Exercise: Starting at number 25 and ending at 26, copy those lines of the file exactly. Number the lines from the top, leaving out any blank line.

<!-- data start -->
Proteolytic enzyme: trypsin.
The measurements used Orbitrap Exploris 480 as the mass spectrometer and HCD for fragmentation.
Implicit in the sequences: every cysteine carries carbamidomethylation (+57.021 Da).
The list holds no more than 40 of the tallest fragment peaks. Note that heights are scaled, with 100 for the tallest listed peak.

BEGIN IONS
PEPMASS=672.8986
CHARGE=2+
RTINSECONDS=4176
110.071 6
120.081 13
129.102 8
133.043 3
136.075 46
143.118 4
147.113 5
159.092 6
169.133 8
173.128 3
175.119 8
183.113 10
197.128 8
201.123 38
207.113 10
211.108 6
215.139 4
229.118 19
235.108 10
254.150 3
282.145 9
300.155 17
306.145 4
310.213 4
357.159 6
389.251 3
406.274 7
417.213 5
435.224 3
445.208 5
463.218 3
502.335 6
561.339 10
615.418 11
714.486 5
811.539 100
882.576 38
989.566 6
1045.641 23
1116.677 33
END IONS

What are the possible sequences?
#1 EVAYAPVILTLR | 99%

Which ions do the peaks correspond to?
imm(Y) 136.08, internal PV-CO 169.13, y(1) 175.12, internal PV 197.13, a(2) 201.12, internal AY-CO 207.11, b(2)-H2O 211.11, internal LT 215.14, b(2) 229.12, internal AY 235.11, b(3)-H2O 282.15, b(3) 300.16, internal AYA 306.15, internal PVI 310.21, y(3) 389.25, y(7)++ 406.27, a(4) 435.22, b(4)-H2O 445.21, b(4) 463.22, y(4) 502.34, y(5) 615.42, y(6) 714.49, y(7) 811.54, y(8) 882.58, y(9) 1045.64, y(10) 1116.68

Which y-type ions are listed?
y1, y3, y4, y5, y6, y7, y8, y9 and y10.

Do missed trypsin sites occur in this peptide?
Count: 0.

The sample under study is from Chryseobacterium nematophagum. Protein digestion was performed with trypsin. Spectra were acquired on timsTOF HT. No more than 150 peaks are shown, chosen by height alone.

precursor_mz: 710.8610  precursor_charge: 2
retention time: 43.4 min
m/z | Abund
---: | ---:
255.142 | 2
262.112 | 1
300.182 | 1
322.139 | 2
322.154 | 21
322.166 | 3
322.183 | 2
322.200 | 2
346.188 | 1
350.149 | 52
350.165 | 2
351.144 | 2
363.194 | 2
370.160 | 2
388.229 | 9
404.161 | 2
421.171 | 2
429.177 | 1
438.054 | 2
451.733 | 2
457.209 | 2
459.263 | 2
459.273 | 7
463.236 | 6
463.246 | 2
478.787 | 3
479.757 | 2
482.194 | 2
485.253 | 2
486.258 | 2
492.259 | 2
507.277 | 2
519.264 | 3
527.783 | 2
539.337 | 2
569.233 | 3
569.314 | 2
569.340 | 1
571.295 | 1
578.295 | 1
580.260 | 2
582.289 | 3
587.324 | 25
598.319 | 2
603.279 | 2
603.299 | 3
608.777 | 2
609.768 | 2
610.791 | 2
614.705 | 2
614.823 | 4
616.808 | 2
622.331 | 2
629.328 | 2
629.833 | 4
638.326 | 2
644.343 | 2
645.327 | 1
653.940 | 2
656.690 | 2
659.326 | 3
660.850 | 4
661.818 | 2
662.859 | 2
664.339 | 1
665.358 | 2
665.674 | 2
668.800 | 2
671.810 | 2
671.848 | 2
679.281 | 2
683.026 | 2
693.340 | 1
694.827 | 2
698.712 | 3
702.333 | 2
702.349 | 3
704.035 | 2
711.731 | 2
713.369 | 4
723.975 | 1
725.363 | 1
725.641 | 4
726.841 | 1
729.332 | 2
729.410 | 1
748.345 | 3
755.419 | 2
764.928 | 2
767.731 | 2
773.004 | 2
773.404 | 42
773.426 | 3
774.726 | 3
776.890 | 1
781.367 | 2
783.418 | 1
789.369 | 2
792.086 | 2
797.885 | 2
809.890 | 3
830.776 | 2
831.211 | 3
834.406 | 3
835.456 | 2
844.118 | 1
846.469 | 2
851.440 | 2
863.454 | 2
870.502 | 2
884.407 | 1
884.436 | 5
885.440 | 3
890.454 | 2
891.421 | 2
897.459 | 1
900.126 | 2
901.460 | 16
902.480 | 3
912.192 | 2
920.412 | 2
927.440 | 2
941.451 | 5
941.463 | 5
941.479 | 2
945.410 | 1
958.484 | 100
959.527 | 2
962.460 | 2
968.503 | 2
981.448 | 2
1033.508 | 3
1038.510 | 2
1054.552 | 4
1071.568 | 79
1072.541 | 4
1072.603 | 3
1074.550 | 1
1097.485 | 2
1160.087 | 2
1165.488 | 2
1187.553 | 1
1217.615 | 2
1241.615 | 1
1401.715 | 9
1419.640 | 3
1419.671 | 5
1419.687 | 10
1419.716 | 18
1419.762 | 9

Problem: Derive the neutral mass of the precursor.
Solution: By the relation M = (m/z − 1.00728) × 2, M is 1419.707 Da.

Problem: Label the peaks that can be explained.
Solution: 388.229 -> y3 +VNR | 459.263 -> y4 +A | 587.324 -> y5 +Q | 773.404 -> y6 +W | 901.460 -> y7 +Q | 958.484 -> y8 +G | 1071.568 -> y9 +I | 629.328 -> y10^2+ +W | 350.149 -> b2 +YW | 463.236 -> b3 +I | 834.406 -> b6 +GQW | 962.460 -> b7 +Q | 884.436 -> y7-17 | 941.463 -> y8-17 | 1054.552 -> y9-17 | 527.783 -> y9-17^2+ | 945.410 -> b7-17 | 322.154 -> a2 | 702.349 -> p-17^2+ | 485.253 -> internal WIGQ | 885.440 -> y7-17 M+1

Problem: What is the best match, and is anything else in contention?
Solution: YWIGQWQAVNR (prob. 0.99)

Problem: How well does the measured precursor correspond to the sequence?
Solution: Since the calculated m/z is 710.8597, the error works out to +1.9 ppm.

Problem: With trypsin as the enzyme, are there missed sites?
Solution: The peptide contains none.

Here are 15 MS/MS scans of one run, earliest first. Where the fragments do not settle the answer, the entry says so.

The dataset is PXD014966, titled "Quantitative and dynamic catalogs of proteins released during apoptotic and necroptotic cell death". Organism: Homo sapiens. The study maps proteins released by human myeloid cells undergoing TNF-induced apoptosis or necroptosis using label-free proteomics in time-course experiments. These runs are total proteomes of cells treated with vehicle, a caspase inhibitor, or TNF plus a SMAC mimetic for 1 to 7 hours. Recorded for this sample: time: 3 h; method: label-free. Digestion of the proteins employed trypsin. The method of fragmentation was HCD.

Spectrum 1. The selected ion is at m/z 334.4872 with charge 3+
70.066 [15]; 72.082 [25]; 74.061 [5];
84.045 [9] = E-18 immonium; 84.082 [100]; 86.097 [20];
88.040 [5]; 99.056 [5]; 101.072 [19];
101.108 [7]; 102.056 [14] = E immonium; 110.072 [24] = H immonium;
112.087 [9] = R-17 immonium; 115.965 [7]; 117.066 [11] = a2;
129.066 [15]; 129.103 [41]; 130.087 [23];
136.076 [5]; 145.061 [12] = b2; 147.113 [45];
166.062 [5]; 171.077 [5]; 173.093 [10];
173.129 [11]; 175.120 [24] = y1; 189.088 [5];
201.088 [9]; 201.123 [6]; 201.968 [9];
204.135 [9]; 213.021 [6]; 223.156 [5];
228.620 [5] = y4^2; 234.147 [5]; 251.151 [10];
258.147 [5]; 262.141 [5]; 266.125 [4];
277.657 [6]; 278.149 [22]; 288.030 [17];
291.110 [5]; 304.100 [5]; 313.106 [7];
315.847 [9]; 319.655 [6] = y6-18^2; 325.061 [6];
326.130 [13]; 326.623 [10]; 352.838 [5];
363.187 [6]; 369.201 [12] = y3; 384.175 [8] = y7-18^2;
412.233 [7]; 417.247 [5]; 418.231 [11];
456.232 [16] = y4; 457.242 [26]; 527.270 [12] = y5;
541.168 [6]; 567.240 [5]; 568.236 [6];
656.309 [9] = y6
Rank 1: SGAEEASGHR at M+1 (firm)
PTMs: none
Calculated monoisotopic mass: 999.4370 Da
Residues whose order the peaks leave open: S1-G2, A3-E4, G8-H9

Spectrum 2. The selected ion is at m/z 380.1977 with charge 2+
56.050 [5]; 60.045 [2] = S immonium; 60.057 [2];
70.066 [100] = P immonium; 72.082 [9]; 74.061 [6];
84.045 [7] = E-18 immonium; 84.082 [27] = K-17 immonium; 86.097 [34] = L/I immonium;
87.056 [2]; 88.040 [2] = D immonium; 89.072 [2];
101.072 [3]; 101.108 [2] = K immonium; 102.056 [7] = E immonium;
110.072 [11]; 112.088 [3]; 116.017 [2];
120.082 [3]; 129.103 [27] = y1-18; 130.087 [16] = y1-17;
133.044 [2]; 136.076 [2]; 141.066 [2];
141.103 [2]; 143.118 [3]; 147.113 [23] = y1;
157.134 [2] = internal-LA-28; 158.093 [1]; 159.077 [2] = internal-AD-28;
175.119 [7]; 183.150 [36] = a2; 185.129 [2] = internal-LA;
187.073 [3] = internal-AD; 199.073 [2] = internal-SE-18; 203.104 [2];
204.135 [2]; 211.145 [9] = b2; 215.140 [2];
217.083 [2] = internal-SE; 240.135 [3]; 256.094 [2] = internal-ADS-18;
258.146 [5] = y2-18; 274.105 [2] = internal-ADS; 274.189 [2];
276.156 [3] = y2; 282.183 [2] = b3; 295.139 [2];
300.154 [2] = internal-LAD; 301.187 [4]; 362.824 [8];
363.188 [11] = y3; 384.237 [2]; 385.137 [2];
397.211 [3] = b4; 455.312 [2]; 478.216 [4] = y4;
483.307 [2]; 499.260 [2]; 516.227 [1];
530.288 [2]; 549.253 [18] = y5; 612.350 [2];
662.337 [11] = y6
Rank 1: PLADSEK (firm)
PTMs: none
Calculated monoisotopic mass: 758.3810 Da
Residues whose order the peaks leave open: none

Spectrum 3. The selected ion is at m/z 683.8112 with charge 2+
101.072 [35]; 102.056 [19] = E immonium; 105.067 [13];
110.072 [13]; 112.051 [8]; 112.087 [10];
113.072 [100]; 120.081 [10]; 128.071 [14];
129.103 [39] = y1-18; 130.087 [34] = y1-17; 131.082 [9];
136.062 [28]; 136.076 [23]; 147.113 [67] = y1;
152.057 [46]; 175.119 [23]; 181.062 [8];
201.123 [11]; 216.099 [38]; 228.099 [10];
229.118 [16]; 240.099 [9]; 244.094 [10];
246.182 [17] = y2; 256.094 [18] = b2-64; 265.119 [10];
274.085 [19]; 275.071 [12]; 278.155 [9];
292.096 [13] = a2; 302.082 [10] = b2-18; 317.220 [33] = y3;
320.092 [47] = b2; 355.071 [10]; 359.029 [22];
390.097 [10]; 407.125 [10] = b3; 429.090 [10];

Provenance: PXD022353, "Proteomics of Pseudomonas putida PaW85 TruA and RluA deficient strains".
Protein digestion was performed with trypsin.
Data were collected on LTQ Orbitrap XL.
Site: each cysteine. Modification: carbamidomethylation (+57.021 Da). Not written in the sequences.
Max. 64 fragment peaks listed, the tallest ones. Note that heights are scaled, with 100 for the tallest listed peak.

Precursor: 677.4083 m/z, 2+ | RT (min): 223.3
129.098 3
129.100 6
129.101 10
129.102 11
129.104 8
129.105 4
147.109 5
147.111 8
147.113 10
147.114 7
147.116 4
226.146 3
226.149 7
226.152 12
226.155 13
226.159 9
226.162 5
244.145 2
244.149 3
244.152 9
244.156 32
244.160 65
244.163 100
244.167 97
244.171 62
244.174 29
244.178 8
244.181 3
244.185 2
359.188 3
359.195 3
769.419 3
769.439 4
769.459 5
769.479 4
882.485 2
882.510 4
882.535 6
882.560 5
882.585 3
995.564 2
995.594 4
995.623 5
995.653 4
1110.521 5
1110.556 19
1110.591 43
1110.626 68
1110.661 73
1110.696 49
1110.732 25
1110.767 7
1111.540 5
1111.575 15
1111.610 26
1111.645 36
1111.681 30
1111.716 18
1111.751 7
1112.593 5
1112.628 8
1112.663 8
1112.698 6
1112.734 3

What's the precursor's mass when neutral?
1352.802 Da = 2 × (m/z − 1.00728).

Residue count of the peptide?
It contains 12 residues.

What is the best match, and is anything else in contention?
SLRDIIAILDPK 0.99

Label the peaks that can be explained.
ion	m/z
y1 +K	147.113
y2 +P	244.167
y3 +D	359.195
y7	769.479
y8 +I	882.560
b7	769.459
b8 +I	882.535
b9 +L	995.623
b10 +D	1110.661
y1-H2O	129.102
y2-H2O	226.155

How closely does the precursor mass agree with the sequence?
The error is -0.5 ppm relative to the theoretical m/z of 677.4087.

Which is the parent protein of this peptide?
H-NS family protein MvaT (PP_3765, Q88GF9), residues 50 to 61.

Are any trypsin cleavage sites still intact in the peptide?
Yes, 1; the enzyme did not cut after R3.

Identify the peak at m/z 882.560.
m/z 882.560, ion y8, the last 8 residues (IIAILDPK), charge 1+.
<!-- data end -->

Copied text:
215.139 4
229.118 19